Mark Gilmore says the revelations of sexism, ego and a toxic culture in No. 10 are a reminder that Christians really should care about the character of their elected representatives. There’s a reason why our leaders are called “ministers”
Perhaps, like me, you have been waiting impatiently for the Covid Inquiry. Or perhaps, understandably, you were keen to move on from the events of the 16 months that affected us all so profoundly.
We all knew we weren’t likely to enjoy what we would hear, and the revelations would probably open more than just a can of worms.
We are only now beginning to uncover the true state of decision making in this time. However much we may wish it were different, it’s not helpful to deny the evidence we are hearing. Our country was entirely unprepared for a deadly pandemic. The government was ignorant about many parts of the state it was responsible for controlling. Our leaders pursued an ideological approach to an unknown threat. And the weight of decision making rested on far too few shoulders.
A culture of disrespect
Perhaps the most simultaneously shocking and revealing aspect of this inquiry, however, is what we have learnt about the culture within Downing Street that allowed for such complacency. Dominic Cummings sheepishly held his head in his hands as the language he used about his colleagues in this extremely tense period was revealed. Even he described his own words as “deplorable”.
Politicians are not uniquely sinful, but they are also no less fallible than the rest of us
The lines are not worth repeating, but they are the kind that has led to the death of political satire. How can satire be effective when Dominic Cummings freely utters insults that would make The Thick of It’s Malcom Tucker blush?
It seems that the Anglosphere has gradually departed from the belief that character and behaviour should matter in politics. Our leaders have happily drifted towards the idea that, as long as the correct decisions are being made, the culture does not matter. Yet the evidence we are now seeing suggests otherwise.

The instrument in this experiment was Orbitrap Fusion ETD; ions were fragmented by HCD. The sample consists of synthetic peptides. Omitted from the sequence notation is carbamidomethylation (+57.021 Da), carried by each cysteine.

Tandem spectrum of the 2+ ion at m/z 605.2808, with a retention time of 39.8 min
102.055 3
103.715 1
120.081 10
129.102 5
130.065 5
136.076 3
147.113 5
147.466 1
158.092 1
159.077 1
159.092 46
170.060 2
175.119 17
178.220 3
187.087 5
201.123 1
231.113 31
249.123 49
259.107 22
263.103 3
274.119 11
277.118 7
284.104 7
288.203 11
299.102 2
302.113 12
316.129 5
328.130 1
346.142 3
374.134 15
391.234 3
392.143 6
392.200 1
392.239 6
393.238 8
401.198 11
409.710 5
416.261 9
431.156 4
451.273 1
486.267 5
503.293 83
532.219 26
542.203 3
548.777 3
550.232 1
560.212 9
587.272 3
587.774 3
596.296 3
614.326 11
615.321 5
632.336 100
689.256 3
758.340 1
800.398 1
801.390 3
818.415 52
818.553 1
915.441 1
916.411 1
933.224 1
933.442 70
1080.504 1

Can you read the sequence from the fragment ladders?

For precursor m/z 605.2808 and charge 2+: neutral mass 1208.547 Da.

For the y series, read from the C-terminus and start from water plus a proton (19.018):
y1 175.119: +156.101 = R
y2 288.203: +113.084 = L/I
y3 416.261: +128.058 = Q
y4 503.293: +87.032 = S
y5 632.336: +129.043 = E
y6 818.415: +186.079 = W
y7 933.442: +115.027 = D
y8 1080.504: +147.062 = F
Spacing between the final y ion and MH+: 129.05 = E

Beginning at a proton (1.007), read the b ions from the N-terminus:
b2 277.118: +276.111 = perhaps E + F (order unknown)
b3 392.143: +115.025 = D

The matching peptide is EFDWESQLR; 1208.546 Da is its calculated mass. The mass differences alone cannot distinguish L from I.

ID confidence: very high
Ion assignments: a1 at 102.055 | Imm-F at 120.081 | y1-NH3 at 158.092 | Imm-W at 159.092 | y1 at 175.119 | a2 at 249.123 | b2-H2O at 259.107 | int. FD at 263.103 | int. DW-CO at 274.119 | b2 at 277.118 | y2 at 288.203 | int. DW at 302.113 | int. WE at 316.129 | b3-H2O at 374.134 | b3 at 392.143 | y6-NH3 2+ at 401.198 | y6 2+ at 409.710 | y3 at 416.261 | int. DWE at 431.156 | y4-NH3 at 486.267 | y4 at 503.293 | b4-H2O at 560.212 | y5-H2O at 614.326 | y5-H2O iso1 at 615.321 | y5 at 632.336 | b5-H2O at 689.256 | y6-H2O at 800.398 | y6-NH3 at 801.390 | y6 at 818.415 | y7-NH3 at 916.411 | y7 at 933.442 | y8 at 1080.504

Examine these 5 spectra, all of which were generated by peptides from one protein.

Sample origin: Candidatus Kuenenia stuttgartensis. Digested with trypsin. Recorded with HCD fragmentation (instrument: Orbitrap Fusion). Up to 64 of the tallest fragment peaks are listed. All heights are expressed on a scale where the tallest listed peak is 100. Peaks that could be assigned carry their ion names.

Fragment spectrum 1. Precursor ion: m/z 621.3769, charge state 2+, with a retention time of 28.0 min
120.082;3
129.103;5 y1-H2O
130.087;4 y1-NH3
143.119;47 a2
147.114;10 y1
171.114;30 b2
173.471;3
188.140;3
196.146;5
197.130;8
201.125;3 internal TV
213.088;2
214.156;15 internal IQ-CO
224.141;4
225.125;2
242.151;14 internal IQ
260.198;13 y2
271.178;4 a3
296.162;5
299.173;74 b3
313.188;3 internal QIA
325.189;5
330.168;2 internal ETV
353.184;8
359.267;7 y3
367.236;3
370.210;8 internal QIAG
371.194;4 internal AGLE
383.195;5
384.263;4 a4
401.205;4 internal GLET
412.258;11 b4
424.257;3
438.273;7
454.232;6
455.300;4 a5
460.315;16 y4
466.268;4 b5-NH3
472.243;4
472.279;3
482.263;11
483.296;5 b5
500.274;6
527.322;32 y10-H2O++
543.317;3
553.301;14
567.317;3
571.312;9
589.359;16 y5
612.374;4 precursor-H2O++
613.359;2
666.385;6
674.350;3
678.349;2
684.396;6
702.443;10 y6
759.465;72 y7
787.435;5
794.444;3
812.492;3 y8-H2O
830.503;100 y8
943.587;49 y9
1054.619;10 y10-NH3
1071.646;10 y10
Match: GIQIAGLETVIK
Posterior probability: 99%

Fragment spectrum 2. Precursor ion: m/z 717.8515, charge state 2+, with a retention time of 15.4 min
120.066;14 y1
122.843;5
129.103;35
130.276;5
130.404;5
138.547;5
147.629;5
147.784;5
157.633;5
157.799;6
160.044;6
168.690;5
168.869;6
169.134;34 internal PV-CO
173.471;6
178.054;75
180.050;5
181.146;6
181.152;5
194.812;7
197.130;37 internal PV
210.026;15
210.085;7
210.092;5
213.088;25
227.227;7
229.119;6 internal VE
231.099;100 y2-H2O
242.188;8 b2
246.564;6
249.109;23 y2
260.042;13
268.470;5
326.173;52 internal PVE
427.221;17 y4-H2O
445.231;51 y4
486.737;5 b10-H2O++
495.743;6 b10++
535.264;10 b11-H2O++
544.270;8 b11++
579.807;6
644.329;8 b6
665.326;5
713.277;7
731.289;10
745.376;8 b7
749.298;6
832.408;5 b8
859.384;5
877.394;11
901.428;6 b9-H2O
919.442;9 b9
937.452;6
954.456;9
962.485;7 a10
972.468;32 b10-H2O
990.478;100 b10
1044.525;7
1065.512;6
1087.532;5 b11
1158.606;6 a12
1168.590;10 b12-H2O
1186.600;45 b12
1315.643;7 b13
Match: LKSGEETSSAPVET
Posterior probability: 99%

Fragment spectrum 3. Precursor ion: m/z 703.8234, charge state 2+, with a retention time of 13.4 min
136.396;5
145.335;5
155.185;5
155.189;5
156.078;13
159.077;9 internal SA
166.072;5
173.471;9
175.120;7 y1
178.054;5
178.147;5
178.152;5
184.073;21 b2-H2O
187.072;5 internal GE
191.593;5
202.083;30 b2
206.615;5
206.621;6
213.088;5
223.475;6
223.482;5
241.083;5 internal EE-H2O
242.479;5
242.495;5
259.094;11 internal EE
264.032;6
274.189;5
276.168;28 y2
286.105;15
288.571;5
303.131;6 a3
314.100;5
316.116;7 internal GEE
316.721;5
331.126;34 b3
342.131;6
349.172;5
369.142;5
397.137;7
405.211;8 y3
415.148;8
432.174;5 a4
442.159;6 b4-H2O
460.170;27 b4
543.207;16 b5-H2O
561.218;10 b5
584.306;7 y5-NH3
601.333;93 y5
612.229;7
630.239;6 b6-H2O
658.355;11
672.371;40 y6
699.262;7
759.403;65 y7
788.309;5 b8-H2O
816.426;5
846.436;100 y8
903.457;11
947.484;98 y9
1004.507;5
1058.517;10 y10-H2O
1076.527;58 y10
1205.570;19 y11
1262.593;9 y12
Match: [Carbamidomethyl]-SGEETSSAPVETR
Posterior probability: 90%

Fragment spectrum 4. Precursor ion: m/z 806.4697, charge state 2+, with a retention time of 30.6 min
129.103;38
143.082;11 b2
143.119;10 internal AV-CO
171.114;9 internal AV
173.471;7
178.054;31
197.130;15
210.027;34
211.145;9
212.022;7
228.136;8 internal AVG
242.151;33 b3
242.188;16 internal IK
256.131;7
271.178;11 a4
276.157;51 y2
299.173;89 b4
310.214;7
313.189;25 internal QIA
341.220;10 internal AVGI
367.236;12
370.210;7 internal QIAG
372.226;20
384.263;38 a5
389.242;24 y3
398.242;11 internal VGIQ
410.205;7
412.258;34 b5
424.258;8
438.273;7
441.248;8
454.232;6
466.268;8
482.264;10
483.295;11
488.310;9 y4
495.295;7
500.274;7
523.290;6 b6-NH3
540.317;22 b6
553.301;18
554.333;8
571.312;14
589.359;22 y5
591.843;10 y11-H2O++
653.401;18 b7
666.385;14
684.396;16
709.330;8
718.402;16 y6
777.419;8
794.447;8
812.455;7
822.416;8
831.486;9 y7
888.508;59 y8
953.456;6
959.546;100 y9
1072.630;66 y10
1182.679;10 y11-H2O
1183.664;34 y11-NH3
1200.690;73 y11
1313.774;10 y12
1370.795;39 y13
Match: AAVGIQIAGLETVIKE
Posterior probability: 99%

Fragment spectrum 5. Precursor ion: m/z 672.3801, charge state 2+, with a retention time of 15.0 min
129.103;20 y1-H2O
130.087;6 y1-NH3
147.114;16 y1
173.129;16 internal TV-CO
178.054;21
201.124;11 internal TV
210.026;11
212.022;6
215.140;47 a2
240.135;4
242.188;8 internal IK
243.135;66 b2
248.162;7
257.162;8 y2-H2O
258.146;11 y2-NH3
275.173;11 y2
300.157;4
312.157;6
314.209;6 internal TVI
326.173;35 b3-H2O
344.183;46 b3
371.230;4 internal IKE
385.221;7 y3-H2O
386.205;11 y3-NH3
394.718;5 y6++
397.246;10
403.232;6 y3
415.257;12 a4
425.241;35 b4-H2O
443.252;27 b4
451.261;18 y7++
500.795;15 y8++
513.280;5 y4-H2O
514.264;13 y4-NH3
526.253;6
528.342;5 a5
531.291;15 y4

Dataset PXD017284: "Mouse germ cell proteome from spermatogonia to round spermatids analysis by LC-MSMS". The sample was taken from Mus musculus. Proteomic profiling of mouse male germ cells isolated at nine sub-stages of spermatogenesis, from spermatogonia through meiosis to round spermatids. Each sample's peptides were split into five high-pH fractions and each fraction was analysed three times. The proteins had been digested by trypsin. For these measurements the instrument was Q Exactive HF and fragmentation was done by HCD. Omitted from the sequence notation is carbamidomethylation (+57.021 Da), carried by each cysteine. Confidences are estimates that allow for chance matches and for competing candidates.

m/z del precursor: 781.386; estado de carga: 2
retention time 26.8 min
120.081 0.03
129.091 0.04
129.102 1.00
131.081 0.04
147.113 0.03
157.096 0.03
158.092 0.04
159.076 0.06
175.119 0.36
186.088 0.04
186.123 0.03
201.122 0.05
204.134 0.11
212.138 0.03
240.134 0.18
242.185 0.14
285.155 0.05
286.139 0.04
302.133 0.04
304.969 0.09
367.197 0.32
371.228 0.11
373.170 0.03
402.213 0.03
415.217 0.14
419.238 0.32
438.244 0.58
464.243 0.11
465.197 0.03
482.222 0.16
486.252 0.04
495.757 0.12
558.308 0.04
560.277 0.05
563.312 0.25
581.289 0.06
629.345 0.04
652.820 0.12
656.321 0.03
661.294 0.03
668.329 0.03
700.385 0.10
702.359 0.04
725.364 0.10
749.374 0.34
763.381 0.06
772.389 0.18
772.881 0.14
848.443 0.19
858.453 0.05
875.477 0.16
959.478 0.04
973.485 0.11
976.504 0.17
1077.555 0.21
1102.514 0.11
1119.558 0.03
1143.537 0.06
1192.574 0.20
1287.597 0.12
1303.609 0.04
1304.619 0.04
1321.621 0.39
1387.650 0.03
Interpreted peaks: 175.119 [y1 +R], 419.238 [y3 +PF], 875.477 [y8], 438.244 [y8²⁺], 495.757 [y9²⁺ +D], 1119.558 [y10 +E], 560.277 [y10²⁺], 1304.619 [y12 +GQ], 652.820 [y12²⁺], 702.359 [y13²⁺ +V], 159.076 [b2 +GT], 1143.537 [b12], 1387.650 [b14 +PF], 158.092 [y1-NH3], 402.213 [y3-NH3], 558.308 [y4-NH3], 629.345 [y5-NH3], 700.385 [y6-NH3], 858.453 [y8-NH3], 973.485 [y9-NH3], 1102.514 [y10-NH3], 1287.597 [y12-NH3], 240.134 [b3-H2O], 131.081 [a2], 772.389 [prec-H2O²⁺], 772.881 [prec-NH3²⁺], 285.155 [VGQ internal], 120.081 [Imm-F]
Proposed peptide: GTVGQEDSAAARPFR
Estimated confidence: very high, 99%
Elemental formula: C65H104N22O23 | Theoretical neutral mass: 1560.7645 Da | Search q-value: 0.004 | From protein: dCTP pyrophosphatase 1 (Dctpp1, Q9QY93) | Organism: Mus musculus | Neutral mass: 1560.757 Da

How did this shift happen?
We call those in Government ‘ministers.’ The word comes from the Latin for ‘servant’ and we still use it as a verb to describe the act of caring for someone. It reflects how Christianity has profoundly shaped our system of governance.
In pre-Christian history, it was readily accepted that leaders could be as domineering as they wished. It was only after Christ’s example of leadership that service, rather than subjugation, became what a leader should aspire to (see Matthew 20:25-28).
The environment in No. 10 tells a different story. Helen MacNamara, deputy cabinet secretary throughout the Covid period and victim of some of Cumming’s insults, stated that there was “very obvious sexist treatment” in Downing Street and the Cabinet Office. Rather than a picture of service, “the dominant culture was macho and heroic”. Rather than shared decision-making and being guided by evidence, “debate and discussion were limited, junior people were talked over”. Most frighteningly, she admits that when the country most needed wisdom, “everything was contaminated by ego”.
It is easy to see why so many voters feel jaded about politics. How can we expect our politicians to treat the country with respect if they cannot treat each other in the same way?
Believing for more
The temptation may be to abandon politics altogether, but that is a luxury we cannot afford.
There are plenty of good, servant-hearted politicians out there that did enter Parliament to serve others first. We must not abandon them. We must not conclude that Christians are incapable of changing politics for the better. Philippians 4:13 reminds us that “I can do everything through Christ, who gives me strength.” Politics needs Christ’s message of forgiveness and reconciliation now more than ever.
No danger is so great that it justifies tossing aside the appropriate checks and balances
But we also know that this does not come at the expense of justice and accountability. Christians have taken a wide variety of views on the necessity of the lockdowns. Whatever view we hold, this moment reminds us that the government is not our God. A precedent for this level of state intervention without proper accountability must not be set. Politicians are not uniquely sinful, but they are also no less fallible than the rest of us. We must learn that no danger is so great that it justifies tossing aside the appropriate checks and balances.
Many will despair at seeing the how these important decisions were handled. As Christians, it is our job to point to a better story. A story that says character matters in politics, that making idols of the government will only lead to disappointment, and that servant leadership still can, and does, exist.